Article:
A 2021 Film Journey: Day 239

Today, hopefully, marks the return to this project. I have graduated from my PHP program and am back to spending my days largely at home. In full disclosure I did watch The Green Knight (2021, Dir. David Lowery) which I genuinely loved, but I found very difficult to write about. I recommend it, if you go in expecting a Lowery film and not a classic work of Arthurian legend. Instead of writing about that film from a few days ago, I’m taking inspiration from the Spencer teaser which just dropped and watching another Kristen Stewart helmed biopic.

Seberg (2019, Dir. Benedict Andrews)

Seberg (2019) - IMDb

Seberg had the pieces to be a success. It avoids the common pitfall of most biopics by focusing on a specific moment in Jean Seberg’s life rather than the entirety of it, and it is headlined by a performance from the always amazing Kristen Stewart. Yet despite these strengths the film does not cohere into a film befitting of Stewart’s performance.

The film’s flaws are most apparent when examining the message that the filmmakers want to share, and the supporting cast around Stewart. Second billing is Jack O’Connell as FBI agent Jack Solomon. This character creates a level of dissonance throughout the rest of the film. He is ostensibly cast as the good cop in the otherwise corrupt FBI. By having a good cop, it completely diminishes Jean’s story. The film loses it’s power by taking the focus away from Seberg’s story and Stewart’s performance

A 2021 Film Journey: Days 229 and 230

Yes, I missed yesterday, but I’m not worried about what it says. I may have not written anything yesterday but that wasn’t because I didn’t watch anything. On the contrary over the last two days, I watched an entire trilogy and wanted to wait until seeing all three before putting down my thoughts on any one of them specifically.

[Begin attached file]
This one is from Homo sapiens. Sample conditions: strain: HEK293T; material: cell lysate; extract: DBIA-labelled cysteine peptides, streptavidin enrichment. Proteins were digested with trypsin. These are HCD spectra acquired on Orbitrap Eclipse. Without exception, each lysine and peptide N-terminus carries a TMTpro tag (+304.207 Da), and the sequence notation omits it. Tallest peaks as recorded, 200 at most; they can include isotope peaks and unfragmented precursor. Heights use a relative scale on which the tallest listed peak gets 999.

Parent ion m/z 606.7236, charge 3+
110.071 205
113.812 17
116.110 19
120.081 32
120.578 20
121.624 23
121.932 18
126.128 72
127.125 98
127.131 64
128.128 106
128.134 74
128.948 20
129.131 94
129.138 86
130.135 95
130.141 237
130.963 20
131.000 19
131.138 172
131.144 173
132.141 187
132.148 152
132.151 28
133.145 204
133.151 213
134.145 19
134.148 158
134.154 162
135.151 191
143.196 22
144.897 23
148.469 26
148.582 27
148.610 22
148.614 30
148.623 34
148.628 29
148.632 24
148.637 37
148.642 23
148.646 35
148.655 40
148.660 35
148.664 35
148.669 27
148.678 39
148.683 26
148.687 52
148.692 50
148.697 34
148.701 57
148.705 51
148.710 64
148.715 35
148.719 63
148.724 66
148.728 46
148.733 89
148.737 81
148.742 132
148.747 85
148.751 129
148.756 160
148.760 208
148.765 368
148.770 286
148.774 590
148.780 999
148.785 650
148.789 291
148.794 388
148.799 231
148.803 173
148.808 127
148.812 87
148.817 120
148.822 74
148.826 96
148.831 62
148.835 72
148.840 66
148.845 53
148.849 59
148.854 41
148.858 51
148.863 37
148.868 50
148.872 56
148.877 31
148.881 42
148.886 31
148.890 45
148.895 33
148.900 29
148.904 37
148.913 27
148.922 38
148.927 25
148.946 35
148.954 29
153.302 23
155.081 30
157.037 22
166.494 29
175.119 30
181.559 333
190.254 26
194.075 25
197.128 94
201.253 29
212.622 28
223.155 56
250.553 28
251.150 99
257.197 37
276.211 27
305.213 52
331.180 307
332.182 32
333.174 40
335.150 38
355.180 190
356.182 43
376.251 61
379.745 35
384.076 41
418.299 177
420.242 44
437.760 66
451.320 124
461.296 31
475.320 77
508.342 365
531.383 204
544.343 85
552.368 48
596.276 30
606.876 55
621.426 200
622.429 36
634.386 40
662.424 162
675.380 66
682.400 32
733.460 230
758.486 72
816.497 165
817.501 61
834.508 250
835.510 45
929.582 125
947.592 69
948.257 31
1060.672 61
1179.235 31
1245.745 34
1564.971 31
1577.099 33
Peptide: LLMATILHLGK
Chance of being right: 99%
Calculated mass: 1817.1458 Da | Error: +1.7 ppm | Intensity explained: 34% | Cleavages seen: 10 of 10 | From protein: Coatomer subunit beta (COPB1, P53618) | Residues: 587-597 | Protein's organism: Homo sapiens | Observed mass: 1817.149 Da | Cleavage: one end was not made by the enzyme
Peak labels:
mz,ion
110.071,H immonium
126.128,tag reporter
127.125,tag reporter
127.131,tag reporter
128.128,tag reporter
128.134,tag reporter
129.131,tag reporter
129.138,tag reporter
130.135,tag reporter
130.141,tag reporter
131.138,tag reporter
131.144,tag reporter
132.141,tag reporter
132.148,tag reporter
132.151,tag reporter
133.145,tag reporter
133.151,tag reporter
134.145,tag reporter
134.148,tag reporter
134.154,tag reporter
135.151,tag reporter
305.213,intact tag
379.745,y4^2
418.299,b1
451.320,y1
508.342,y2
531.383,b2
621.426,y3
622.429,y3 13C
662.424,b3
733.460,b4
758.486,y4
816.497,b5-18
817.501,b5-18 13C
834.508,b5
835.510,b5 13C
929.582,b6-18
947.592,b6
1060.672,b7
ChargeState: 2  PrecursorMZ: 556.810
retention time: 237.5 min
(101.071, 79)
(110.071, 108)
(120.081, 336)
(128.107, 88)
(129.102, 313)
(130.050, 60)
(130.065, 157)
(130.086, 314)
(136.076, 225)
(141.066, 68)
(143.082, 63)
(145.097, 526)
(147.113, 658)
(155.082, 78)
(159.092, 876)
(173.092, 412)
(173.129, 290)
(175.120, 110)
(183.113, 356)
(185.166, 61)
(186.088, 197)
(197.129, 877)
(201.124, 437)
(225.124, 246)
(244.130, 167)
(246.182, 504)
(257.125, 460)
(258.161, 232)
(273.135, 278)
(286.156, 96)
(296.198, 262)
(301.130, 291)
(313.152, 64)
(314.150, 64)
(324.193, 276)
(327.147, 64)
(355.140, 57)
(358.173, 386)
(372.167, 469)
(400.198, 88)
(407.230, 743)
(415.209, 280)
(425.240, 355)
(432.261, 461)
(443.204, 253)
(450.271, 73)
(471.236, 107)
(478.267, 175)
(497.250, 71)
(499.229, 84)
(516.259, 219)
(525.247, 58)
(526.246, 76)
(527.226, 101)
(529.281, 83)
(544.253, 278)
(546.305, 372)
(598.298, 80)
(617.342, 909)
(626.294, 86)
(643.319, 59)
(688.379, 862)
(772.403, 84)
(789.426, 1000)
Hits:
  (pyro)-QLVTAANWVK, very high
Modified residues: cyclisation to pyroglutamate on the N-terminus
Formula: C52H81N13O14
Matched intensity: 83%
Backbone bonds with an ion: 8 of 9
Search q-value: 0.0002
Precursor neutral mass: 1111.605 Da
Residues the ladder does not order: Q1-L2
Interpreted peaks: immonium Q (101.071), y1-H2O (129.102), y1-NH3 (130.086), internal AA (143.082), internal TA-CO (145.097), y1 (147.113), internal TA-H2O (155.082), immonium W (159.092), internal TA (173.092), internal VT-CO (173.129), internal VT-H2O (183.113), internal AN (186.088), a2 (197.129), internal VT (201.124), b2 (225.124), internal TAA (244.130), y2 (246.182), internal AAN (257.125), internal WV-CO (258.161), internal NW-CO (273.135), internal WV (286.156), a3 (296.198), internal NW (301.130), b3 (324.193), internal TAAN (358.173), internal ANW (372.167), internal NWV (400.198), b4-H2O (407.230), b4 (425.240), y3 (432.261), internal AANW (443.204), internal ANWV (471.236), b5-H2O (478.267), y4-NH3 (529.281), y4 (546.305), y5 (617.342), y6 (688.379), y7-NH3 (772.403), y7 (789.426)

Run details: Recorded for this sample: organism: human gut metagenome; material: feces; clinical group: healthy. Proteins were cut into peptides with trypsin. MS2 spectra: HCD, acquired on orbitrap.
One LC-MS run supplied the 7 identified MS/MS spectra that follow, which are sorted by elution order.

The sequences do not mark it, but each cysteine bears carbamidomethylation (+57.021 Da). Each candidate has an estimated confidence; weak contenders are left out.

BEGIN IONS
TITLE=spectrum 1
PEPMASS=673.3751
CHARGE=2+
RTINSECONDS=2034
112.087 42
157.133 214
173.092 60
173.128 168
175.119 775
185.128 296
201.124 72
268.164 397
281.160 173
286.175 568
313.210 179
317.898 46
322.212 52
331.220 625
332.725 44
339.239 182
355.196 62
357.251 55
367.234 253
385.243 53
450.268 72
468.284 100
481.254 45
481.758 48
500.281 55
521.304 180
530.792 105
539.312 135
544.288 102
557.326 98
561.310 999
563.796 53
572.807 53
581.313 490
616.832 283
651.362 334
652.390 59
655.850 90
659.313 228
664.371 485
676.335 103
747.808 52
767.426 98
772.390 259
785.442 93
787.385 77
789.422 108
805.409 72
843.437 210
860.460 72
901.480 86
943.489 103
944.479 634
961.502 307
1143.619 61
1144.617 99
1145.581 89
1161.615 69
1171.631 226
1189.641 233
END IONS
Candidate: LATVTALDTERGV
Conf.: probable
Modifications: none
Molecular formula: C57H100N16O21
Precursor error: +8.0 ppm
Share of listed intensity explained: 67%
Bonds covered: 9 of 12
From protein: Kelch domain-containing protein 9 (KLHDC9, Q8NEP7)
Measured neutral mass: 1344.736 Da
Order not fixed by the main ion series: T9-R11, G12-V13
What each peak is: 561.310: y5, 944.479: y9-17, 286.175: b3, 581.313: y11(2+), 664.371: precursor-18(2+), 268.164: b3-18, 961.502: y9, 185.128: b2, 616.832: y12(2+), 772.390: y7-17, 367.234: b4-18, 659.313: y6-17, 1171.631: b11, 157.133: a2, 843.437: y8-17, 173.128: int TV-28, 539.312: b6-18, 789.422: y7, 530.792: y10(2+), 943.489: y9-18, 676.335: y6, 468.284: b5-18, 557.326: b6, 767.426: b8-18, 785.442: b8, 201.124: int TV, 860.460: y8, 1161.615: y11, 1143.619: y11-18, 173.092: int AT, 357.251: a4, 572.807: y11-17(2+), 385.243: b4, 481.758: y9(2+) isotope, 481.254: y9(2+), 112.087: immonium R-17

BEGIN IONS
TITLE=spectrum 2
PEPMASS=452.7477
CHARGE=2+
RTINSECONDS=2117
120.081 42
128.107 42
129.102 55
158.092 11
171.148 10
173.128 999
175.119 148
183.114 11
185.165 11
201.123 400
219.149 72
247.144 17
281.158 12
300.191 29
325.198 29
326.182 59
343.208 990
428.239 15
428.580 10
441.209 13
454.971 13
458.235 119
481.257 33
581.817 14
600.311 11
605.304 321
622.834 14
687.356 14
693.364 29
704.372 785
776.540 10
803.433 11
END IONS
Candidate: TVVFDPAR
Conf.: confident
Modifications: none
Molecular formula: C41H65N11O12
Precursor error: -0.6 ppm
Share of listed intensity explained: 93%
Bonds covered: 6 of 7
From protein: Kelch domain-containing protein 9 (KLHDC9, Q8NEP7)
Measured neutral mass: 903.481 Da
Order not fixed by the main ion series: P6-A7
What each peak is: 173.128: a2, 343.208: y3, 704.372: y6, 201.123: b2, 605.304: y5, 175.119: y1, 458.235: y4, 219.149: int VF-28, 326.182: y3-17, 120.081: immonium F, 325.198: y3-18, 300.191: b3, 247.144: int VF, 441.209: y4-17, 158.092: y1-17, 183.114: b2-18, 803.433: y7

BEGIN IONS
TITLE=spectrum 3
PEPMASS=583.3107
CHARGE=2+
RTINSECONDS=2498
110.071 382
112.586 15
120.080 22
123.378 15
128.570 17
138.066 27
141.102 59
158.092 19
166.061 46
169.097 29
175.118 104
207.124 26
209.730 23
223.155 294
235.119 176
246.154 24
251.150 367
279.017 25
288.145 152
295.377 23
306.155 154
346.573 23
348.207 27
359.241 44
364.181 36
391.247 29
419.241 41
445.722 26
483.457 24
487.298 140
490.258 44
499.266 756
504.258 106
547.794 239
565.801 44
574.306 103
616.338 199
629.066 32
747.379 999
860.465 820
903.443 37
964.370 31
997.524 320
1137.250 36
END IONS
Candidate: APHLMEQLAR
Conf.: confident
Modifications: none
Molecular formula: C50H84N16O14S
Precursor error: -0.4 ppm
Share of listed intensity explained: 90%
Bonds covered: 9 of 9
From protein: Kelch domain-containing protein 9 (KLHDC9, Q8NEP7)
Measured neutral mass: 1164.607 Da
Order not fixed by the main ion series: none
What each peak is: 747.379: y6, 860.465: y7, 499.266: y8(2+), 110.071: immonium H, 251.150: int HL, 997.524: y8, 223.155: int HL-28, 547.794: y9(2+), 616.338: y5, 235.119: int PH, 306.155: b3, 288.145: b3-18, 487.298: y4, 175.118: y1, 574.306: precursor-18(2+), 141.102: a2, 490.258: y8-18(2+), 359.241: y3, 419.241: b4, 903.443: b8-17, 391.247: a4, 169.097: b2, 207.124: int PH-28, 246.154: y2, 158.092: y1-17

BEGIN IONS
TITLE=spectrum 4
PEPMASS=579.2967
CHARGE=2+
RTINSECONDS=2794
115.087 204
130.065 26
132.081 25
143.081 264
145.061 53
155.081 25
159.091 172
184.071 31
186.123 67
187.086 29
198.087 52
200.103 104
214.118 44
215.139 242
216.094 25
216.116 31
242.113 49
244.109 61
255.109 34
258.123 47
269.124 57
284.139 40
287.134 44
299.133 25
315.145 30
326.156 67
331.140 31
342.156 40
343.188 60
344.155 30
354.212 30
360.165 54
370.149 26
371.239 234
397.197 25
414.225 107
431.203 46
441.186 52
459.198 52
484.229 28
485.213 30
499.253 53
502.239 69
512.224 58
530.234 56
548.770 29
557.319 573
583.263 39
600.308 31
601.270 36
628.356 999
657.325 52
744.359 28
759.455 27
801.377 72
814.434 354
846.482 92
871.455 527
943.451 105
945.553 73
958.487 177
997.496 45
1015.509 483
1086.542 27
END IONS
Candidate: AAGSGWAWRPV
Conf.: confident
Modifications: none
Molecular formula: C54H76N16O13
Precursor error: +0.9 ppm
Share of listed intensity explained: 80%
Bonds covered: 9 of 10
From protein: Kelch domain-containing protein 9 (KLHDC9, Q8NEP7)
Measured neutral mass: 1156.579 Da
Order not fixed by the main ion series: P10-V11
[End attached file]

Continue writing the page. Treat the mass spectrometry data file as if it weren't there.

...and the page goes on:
Fear Street: Part One – 1994 (2021, Dir. Leigh Janiak)

Watch first 5 minutes of Fear Street Part 1: 1994 before Netflix debut |  EW.com

The first of the Fear Street trilogy is also the most conventional. 1994 is Janiak’s take on the high school slasher, a genre filled with hundreds of entries. The film accompanies this well-trodden subject matter with the post Scream (1996, Dir. Wes Craven) trope of self-aware humor to create a film that is largely derivative of the movies that have come before it. Derivative in this case doesn’t mean bad. The scares work well in the film, and the setup of an ancient witch’s curse has some novelty to it. The film also delivers well on the self-aware humor. This comes through no clearer than with the ridiculously on the nose needle drops peppered throughout the film. Each song more obvious than the last becomes a running fourth wall breaking joke that is never addressed directly but instead left as an Easter egg for the viewer. These smaller pieces show a film maker with a lot of skill that was held down somewhat by a lackluster script.

Fear Street: Part Two – 1978 (2021, Dir. Leigh Janiak)

Apparently Fear Street Part 2: 1978 Cut An Insane Amount Of F Bombs And  Still Had Enough For An R Rating - CINEMABLEND

A slight change of setting makes a world of difference, and 1978 stands out as a highlight among the trilogy. Instead of simply remaking Scream with less novelty, Janiak flexes her muscles by blending different horror subgenres. While the 1980s camp slasher films (think the early Friday the 13ths or Sleepaway Camps) eventually became a parody of themselves, applying the tongue in cheek humor of the first film to a style of film which lacked that levity creates a wonderful blend. The two leads, Ziggy (Sadie Sink) and Cindy (Emily Rudd) Berman have wonderful sisterly chemistry with each other, and they both know when to play up some of the cheesier elements of their film while maintaining the necessary seriousness for the emotional moments to hit home. The film is extremely tight and delivers on the promise of the first film.

Fear Street: Part Three – 1666 (2021, Dir. Leigh Janiak)

Fear Street Part 3: 1666' review: Trilogy saves best for last - Los Angeles  Times

The third film in the trilogy is the hardest to talk about because while it is delivered in a single package, the first hour and the last 40 minutes are completely different movies. The first hour is a 1600s period piece about satanism and witchcraft and is the strongest part of the entire trilogy. The section builds wonderful tension, and the supernatural are implemented discreetly yet definitively. At the hour mark though, the film cuts back to 1994 to finish the underlying story. While it makes sense that the film would need to close out the underlying story, it feels it could either have been condensed down from 40 minutes or given its own fourth entry to allow the period thriller room to breathe.

A 2021 Film Journey: Day 228